What is stopping climate action?

We’ve become the agents of our own undoing.

 

We are at a strange moment in history. On the one hand, a sizable percentage of Americans do not believe in human-caused climate change, as though facts can be rejected at will. On the other hand, people who do understand the implications of a warming planet seem incapable of doing much about it. Our politics will not allow it: Conservatives continually block climate change legislation, while liberals have done little to prioritize it. And yet, the future lurks ahead of us, promising a warmer world, where crops shift, seas rise and species die out. We humans, being such intelligent apes, will probably survive, and I suppose there’s some comfort in that.

The sun rises behind the Space Needle in downtown Seattle, as seen last August through smoky skies created by wildfires in the Cascade Mountains and British Columbia.
But it’s worth asking, at this moment, what is stopping climate action? During the 2018 midterms, the state of Washington was asked to vote on a fee that would have curbed emissions of carbon dioxide, the tricky little molecule that puffs from smokestacks and car exhaust and traps the sun’s energy in the atmosphere, creating the “greenhouse effect.” As Associate Editor Kate Schimel reports in this issue’s cover story, the fee — seen by many as a tax — failed. The question is: Why? Like a detective in a noir mystery, Schimel goes in search of Initiative 1631’s killer, examining the usual suspects — the oil and gas lobby, for example — and seeking clues among researchers, policymakers and activists. What emerges is a terrible plot twist: The culprit (spoiler alert) is us.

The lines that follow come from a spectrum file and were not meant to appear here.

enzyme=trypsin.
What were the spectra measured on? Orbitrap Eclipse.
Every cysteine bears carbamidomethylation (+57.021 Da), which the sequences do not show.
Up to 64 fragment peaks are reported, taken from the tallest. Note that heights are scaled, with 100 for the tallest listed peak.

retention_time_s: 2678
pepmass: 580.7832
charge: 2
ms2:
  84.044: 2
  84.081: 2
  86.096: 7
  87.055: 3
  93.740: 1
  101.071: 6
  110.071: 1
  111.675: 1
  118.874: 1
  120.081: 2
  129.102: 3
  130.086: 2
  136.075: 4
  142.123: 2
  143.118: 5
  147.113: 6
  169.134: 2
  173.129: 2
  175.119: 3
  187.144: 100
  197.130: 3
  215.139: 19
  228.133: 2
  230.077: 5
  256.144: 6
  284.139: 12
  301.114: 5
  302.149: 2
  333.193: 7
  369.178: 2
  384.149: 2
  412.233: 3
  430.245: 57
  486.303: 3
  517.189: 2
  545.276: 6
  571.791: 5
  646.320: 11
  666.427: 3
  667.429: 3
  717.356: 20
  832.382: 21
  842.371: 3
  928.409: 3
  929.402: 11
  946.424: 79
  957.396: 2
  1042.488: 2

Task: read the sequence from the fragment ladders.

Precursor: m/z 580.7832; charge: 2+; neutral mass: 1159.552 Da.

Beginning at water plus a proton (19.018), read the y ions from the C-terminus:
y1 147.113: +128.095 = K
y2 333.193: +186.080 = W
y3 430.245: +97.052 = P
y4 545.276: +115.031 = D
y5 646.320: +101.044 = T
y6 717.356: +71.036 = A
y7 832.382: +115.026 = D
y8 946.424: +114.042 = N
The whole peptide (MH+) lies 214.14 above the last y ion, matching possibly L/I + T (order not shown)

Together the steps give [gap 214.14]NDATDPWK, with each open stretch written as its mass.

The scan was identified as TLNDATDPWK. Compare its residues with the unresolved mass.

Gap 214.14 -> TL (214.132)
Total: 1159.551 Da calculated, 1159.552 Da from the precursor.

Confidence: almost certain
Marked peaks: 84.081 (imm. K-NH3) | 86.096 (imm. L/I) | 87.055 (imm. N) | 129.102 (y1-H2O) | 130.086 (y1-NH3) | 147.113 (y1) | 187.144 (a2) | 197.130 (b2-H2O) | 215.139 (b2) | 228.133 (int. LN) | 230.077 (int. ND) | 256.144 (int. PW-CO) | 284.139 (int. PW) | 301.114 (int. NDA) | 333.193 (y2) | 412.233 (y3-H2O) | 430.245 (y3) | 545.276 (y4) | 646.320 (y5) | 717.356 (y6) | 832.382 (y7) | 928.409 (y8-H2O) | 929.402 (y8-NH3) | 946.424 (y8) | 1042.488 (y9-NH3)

Homo sapiens are the greatest of apes, and we have mastered the art of survival. Our eyes evolved to scan the savanna for predators, our hands to make stone tools and field-butcher carrion. Our language helped us learn from our mistakes, to tell complicated stories by firelight. We developed our minds and leaped from an agricultural revolution to an industrial one. We’ve made amazing discoveries and invented complex systems, such as capitalism, to organize millions of people under tribal ideologies. But somewhere along the way, we became the agents of our own undoing.

Brian Calvert, editor-in-chief
Brooke Warren/High Country News

The death of Washington’s carbon tax teaches us a tough lesson: We have not yet learned to survive ourselves. For all our smarts, we are still dumb animals, unable to properly imagine the threats of the future, unable to act. The last great lesson we must learn, then, is how to outsmart ourselves. We must begin an ecological revolution, to find a way of being in the world that does not utterly consume it. Our politics, our policies, our habits, rituals, beliefs — all the stories that we tell ourselves — these must be realigned if the world as we know it is to survive us. It won’t be easy, and there will be casualties, like Initiative 1631. But that does not mean we should give up. The time to act is now. It always will be. 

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